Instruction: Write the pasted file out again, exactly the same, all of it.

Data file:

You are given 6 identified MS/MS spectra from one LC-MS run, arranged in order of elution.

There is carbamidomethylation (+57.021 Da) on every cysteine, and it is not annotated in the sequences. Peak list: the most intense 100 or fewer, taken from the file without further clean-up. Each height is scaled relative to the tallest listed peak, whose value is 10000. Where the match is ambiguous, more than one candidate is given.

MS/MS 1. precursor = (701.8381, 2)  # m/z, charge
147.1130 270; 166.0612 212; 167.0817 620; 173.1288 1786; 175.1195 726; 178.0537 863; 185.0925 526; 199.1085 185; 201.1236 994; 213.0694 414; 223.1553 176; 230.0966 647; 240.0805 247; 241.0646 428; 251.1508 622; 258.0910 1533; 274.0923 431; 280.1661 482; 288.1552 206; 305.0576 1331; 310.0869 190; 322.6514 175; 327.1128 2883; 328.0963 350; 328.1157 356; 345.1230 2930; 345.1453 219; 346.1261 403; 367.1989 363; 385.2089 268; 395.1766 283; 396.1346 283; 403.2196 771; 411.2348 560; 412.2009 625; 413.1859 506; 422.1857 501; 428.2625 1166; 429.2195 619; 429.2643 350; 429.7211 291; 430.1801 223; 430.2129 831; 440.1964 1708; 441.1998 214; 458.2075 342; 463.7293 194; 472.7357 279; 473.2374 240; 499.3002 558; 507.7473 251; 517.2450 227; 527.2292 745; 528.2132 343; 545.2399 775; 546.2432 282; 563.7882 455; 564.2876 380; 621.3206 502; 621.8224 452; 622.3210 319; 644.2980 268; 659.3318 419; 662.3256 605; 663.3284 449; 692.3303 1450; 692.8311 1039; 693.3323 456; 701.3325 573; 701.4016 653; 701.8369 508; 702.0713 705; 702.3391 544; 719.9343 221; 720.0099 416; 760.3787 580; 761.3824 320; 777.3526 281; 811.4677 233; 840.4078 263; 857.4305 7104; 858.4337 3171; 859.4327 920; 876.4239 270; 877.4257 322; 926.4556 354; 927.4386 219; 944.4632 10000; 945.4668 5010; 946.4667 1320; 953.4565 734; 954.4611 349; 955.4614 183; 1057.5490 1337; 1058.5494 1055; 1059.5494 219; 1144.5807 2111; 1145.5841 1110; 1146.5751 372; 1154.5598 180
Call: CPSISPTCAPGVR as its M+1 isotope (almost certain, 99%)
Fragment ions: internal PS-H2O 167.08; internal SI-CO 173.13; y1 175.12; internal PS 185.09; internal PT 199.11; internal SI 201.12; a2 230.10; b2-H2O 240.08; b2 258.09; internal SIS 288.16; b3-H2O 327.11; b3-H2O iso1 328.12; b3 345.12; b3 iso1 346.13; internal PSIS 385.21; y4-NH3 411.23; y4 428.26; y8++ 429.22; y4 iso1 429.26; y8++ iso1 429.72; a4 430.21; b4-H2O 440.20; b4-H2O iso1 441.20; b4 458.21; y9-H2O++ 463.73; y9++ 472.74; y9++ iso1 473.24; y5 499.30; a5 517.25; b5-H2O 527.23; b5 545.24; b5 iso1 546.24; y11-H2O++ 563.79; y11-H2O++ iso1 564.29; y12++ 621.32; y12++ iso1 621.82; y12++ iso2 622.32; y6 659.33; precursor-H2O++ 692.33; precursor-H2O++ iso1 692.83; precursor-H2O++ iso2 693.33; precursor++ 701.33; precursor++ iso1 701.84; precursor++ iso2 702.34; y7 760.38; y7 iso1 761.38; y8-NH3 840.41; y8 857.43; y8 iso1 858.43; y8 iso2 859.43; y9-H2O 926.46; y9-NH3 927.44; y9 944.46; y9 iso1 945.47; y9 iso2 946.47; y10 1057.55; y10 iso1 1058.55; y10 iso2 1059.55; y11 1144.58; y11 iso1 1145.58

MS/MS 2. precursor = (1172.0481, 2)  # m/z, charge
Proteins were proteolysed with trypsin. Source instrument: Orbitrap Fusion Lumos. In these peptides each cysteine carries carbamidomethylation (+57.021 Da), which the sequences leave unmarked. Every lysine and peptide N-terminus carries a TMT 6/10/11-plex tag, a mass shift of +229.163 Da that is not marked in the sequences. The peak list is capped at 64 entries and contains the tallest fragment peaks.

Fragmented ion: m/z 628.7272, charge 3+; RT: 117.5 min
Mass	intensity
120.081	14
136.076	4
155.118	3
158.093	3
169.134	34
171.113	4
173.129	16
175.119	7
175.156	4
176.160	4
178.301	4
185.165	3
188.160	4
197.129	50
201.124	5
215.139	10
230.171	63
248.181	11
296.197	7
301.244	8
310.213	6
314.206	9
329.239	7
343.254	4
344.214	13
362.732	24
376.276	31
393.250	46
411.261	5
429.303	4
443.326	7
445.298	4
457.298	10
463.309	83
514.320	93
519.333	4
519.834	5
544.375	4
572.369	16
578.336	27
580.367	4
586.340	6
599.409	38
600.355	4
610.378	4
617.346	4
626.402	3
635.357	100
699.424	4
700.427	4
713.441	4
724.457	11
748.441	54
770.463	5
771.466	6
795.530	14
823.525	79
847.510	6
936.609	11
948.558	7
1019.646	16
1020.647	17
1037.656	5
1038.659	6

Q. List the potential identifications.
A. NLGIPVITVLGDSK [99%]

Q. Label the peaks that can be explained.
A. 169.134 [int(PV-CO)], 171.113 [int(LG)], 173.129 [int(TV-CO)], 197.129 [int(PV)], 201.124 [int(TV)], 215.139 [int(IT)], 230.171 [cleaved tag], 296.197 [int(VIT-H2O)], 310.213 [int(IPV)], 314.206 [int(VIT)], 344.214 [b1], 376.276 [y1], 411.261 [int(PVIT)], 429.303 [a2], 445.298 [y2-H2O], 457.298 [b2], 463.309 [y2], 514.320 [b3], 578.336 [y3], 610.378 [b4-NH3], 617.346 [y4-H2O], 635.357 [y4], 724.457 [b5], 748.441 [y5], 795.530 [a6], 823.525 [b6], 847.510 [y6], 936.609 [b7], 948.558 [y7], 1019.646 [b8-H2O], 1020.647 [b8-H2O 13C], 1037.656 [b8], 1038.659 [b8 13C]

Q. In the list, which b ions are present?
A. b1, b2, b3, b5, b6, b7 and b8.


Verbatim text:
You are given 6 identified MS/MS spectra from one LC-MS run, arranged in order of elution.

There is carbamidomethylation (+57.021 Da) on every cysteine, and it is not annotated in the sequences. Peak list: the most intense 100 or fewer, taken from the file without further clean-up. Each height is scaled relative to the tallest listed peak, whose value is 10000. Where the match is ambiguous, more than one candidate is given.

MS/MS 1. precursor = (701.8381, 2)  # m/z, charge
147.1130 270; 166.0612 212; 167.0817 620; 173.1288 1786; 175.1195 726; 178.0537 863; 185.0925 526; 199.1085 185; 201.1236 994; 213.0694 414; 223.1553 176; 230.0966 647; 240.0805 247; 241.0646 428; 251.1508 622; 258.0910 1533; 274.0923 431; 280.1661 482; 288.1552 206; 305.0576 1331; 310.0869 190; 322.6514 175; 327.1128 2883; 328.0963 350; 328.1157 356; 345.1230 2930; 345.1453 219; 346.1261 403; 367.1989 363; 385.2089 268; 395.1766 283; 396.1346 283; 403.2196 771; 411.2348 560; 412.2009 625; 413.1859 506; 422.1857 501; 428.2625 1166; 429.2195 619; 429.2643 350; 429.7211 291; 430.1801 223; 430.2129 831; 440.1964 1708; 441.1998 214; 458.2075 342; 463.7293 194; 472.7357 279; 473.2374 240; 499.3002 558; 507.7473 251; 517.2450 227; 527.2292 745; 528.2132 343; 545.2399 775; 546.2432 282; 563.7882 455; 564.2876 380; 621.3206 502; 621.8224 452; 622.3210 319; 644.2980 268; 659.3318 419; 662.3256 605; 663.3284 449; 692.3303 1450; 692.8311 1039; 693.3323 456; 701.3325 573; 701.4016 653; 701.8369 508; 702.0713 705; 702.3391 544; 719.9343 221; 720.0099 416; 760.3787 580; 761.3824 320; 777.3526 281; 811.4677 233; 840.4078 263; 857.4305 7104; 858.4337 3171; 859.4327 920; 876.4239 270; 877.4257 322; 926.4556 354; 927.4386 219; 944.4632 10000; 945.4668 5010; 946.4667 1320; 953.4565 734; 954.4611 349; 955.4614 183; 1057.5490 1337; 1058.5494 1055; 1059.5494 219; 1144.5807 2111; 1145.5841 1110; 1146.5751 372; 1154.5598 180
Call: CPSISPTCAPGVR as its M+1 isotope (almost certain, 99%)
Fragment ions: internal PS-H2O 167.08; internal SI-CO 173.13; y1 175.12; internal PS 185.09; internal PT 199.11; internal SI 201.12; a2 230.10; b2-H2O 240.08; b2 258.09; internal SIS 288.16; b3-H2O 327.11; b3-H2O iso1 328.12; b3 345.12; b3 iso1 346.13; internal PSIS 385.21; y4-NH3 411.23; y4 428.26; y8++ 429.22; y4 iso1 429.26; y8++ iso1 429.72; a4 430.21; b4-H2O 440.20; b4-H2O iso1 441.20; b4 458.21; y9-H2O++ 463.73; y9++ 472.74; y9++ iso1 473.24; y5 499.30; a5 517.25; b5-H2O 527.23; b5 545.24; b5 iso1 546.24; y11-H2O++ 563.79; y11-H2O++ iso1 564.29; y12++ 621.32; y12++ iso1 621.82; y12++ iso2 622.32; y6 659.33; precursor-H2O++ 692.33; precursor-H2O++ iso1 692.83; precursor-H2O++ iso2 693.33; precursor++ 701.33; precursor++ iso1 701.84; precursor++ iso2 702.34; y7 760.38; y7 iso1 761.38; y8-NH3 840.41; y8 857.43; y8 iso1 858.43; y8 iso2 859.43; y9-H2O 926.46; y9-NH3 927.44; y9 944.46; y9 iso1 945.47; y9 iso2 946.47; y10 1057.55; y10 iso1 1058.55; y10 iso2 1059.55; y11 1144.58; y11 iso1 1145.58

MS/MS 2. precursor = (1172.0481, 2)  # m/z, charge
Proteins were proteolysed with trypsin. Source instrument: Orbitrap Fusion Lumos. In these peptides each cysteine carries carbamidomethylation (+57.021 Da), which the sequences leave unmarked. Every lysine and peptide N-terminus carries a TMT 6/10/11-plex tag, a mass shift of +229.163 Da that is not marked in the sequences. The peak list is capped at 64 entries and contains the tallest fragment peaks.

Fragmented ion: m/z 628.7272, charge 3+; RT: 117.5 min
Mass	intensity
120.081	14
136.076	4
155.118	3
158.093	3
169.134	34
171.113	4
173.129	16
175.119	7
175.156	4
176.160	4
178.301	4
185.165	3
188.160	4
197.129	50
201.124	5
215.139	10
230.171	63
248.181	11
296.197	7
301.244	8
310.213	6
314.206	9
329.239	7
343.254	4
344.214	13
362.732	24
376.276	31
393.250	46
411.261	5
429.303	4
443.326	7
445.298	4
457.298	10
463.309	83
514.320	93
519.333	4
519.834	5
544.375	4
572.369	16
578.336	27
580.367	4
586.340	6
599.409	38
600.355	4
610.378	4
617.346	4
626.402	3
635.357	100
699.424	4
700.427	4
713.441	4
724.457	11
748.441	54
770.463	5
771.466	6
795.530	14
823.525	79
847.510	6
936.609	11
948.558	7
1019.646	16
1020.647	17
1037.656	5
1038.659	6

Q. List the potential identifications.
A. NLGIPVITVLGDSK [99%]

Q. Label the peaks that can be explained.
A. 169.134 [int(PV-CO)], 171.113 [int(LG)], 173.129 [int(TV-CO)], 197.129 [int(PV)], 201.124 [int(TV)], 215.139 [int(IT)], 230.171 [cleaved tag], 296.197 [int(VIT-H2O)], 310.213 [int(IPV)], 314.206 [int(VIT)], 344.214 [b1], 376.276 [y1], 411.261 [int(PVIT)], 429.303 [a2], 445.298 [y2-H2O], 457.298 [b2], 463.309 [y2], 514.320 [b3], 578.336 [y3], 610.378 [b4-NH3], 617.346 [y4-H2O], 635.357 [y4], 724.457 [b5], 748.441 [y5], 795.530 [a6], 823.525 [b6], 847.510 [y6], 936.609 [b7], 948.558 [y7], 1019.646 [b8-H2O], 1020.647 [b8-H2O 13C], 1037.656 [b8], 1038.659 [b8 13C]

Q. In the list, which b ions are present?
A. b1, b2, b3, b5, b6, b7 and b8.